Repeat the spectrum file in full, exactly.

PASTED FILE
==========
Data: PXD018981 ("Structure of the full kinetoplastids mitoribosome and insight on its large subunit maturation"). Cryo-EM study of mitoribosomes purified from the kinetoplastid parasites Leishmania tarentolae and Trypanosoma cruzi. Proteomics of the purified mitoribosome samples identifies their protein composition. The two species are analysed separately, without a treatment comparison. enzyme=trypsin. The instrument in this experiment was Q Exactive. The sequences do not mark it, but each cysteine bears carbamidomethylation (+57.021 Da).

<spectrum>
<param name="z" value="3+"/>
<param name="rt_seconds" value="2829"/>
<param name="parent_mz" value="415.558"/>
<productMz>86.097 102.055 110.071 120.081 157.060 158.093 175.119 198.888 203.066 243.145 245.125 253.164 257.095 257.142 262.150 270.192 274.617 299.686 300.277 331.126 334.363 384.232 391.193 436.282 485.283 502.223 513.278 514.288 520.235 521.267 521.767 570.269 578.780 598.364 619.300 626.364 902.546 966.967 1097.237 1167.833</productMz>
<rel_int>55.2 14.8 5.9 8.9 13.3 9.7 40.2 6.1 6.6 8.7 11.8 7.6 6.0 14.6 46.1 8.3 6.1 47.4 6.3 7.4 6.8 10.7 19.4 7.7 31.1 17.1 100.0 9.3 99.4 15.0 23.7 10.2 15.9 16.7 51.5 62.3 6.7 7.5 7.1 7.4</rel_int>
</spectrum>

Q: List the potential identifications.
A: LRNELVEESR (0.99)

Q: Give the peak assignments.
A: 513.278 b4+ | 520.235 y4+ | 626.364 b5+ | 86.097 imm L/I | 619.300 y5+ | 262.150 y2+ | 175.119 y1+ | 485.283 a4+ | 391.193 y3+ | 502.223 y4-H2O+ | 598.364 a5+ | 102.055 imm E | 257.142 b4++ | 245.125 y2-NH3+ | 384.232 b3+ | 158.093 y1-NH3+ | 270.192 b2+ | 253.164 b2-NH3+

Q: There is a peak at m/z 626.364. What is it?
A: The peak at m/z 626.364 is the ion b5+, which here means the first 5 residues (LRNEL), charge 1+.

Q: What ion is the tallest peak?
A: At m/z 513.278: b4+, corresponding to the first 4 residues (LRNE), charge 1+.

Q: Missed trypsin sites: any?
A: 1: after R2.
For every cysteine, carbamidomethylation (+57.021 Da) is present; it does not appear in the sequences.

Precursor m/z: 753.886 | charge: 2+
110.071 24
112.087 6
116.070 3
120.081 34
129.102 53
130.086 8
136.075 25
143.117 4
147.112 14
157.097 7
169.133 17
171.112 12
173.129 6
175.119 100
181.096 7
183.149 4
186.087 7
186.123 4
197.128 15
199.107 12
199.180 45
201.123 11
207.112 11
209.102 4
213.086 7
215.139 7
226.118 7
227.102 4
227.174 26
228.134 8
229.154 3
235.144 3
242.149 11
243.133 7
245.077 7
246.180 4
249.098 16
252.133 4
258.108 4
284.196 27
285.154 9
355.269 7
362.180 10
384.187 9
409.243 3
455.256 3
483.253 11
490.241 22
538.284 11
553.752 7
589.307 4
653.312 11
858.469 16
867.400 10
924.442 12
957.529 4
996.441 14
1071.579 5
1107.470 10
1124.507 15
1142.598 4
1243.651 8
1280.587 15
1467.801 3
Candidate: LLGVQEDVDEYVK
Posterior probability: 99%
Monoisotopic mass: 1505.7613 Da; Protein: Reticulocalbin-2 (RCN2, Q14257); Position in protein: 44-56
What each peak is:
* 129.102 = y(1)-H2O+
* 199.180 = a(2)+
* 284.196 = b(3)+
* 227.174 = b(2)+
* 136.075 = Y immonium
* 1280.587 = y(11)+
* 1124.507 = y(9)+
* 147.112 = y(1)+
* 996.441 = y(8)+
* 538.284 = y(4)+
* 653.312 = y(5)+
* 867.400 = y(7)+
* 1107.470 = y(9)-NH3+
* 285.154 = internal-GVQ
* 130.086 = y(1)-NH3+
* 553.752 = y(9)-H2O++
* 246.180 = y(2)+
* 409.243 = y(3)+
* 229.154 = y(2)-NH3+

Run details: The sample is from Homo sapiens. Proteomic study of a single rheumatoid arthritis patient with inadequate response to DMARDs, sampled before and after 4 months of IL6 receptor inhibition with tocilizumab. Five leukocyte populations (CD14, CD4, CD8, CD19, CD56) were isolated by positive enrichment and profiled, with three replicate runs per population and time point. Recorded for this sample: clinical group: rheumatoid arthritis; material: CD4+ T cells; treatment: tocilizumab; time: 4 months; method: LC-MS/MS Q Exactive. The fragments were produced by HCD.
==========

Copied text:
Data: PXD018981 ("Structure of the full kinetoplastids mitoribosome and insight on its large subunit maturation"). Cryo-EM study of mitoribosomes purified from the kinetoplastid parasites Leishmania tarentolae and Trypanosoma cruzi. Proteomics of the purified mitoribosome samples identifies their protein composition. The two species are analysed separately, without a treatment comparison. enzyme=trypsin. The instrument in this experiment was Q Exactive. The sequences do not mark it, but each cysteine bears carbamidomethylation (+57.021 Da).

<spectrum>
<param name="z" value="3+"/>
<param name="rt_seconds" value="2829"/>
<param name="parent_mz" value="415.558"/>
<productMz>86.097 102.055 110.071 120.081 157.060 158.093 175.119 198.888 203.066 243.145 245.125 253.164 257.095 257.142 262.150 270.192 274.617 299.686 300.277 331.126 334.363 384.232 391.193 436.282 485.283 502.223 513.278 514.288 520.235 521.267 521.767 570.269 578.780 598.364 619.300 626.364 902.546 966.967 1097.237 1167.833</productMz>
<rel_int>55.2 14.8 5.9 8.9 13.3 9.7 40.2 6.1 6.6 8.7 11.8 7.6 6.0 14.6 46.1 8.3 6.1 47.4 6.3 7.4 6.8 10.7 19.4 7.7 31.1 17.1 100.0 9.3 99.4 15.0 23.7 10.2 15.9 16.7 51.5 62.3 6.7 7.5 7.1 7.4</rel_int>
</spectrum>

Q: List the potential identifications.
A: LRNELVEESR (0.99)

Q: Give the peak assignments.
A: 513.278 b4+ | 520.235 y4+ | 626.364 b5+ | 86.097 imm L/I | 619.300 y5+ | 262.150 y2+ | 175.119 y1+ | 485.283 a4+ | 391.193 y3+ | 502.223 y4-H2O+ | 598.364 a5+ | 102.055 imm E | 257.142 b4++ | 245.125 y2-NH3+ | 384.232 b3+ | 158.093 y1-NH3+ | 270.192 b2+ | 253.164 b2-NH3+

Q: There is a peak at m/z 626.364. What is it?
A: The peak at m/z 626.364 is the ion b5+, which here means the first 5 residues (LRNEL), charge 1+.

Q: What ion is the tallest peak?
A: At m/z 513.278: b4+, corresponding to the first 4 residues (LRNE), charge 1+.

Q: Missed trypsin sites: any?
A: 1: after R2.
For every cysteine, carbamidomethylation (+57.021 Da) is present; it does not appear in the sequences.

Precursor m/z: 753.886 | charge: 2+
110.071 24
112.087 6
116.070 3
120.081 34
129.102 53
130.086 8
136.075 25
143.117 4
147.112 14
157.097 7
169.133 17
171.112 12
173.129 6
175.119 100
181.096 7
183.149 4
186.087 7
186.123 4
197.128 15
199.107 12
199.180 45
201.123 11
207.112 11
209.102 4
213.086 7
215.139 7
226.118 7
227.102 4
227.174 26
228.134 8
229.154 3
235.144 3
242.149 11
243.133 7
245.077 7
246.180 4
249.098 16
252.133 4
258.108 4
284.196 27
285.154 9
355.269 7
362.180 10
384.187 9
409.243 3
455.256 3
483.253 11
490.241 22
538.284 11
553.752 7
589.307 4
653.312 11
858.469 16
867.400 10
924.442 12
957.529 4
996.441 14
1071.579 5
1107.470 10
1124.507 15
1142.598 4
1243.651 8
1280.587 15
1467.801 3
Candidate: LLGVQEDVDEYVK
Posterior probability: 99%
Monoisotopic mass: 1505.7613 Da; Protein: Reticulocalbin-2 (RCN2, Q14257); Position in protein: 44-56
What each peak is:
* 129.102 = y(1)-H2O+
* 199.180 = a(2)+
* 284.196 = b(3)+
* 227.174 = b(2)+
* 136.075 = Y immonium
* 1280.587 = y(11)+
* 1124.507 = y(9)+
* 147.112 = y(1)+
* 996.441 = y(8)+
* 538.284 = y(4)+
* 653.312 = y(5)+
* 867.400 = y(7)+
* 1107.470 = y(9)-NH3+
* 285.154 = internal-GVQ
* 130.086 = y(1)-NH3+
* 553.752 = y(9)-H2O++
* 246.180 = y(2)+
* 409.243 = y(3)+
* 229.154 = y(2)-NH3+

Run details: The sample is from Homo sapiens. Proteomic study of a single rheumatoid arthritis patient with inadequate response to DMARDs, sampled before and after 4 months of IL6 receptor inhibition with tocilizumab. Five leukocyte populations (CD14, CD4, CD8, CD19, CD56) were isolated by positive enrichment and profiled, with three replicate runs per population and time point. Recorded for this sample: clinical group: rheumatoid arthritis; material: CD4+ T cells; treatment: tocilizumab; time: 4 months; method: LC-MS/MS Q Exactive. The fragments were produced by HCD.